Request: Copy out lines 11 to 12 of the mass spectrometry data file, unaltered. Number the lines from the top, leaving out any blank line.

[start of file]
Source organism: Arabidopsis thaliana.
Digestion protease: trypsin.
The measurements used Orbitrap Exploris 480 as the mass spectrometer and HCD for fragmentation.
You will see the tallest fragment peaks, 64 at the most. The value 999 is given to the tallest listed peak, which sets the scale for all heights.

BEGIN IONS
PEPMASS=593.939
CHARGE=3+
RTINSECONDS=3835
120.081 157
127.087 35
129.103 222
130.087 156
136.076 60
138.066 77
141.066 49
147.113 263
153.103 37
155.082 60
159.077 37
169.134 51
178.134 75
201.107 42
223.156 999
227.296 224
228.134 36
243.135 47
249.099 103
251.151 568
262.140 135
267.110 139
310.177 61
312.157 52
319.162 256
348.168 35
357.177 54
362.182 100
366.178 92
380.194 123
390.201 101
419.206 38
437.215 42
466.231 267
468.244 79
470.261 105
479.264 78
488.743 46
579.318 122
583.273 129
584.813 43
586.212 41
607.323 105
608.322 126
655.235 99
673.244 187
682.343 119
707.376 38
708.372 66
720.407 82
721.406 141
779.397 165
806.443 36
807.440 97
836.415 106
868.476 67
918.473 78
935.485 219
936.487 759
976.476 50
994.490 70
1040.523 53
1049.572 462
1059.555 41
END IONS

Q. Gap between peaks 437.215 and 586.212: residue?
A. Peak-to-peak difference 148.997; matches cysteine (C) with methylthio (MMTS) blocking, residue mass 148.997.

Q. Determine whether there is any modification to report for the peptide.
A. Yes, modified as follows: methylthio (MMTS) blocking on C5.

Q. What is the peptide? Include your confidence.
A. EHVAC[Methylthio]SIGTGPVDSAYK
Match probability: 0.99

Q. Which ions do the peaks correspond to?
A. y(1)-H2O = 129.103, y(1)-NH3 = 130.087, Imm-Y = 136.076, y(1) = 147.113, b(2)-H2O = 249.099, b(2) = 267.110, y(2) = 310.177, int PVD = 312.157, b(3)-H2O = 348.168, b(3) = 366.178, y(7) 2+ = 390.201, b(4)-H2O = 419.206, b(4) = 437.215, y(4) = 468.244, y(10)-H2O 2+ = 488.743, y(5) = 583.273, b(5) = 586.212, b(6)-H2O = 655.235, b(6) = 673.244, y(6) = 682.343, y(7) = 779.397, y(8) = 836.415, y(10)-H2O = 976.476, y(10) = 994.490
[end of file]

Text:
129.103 222
130.087 156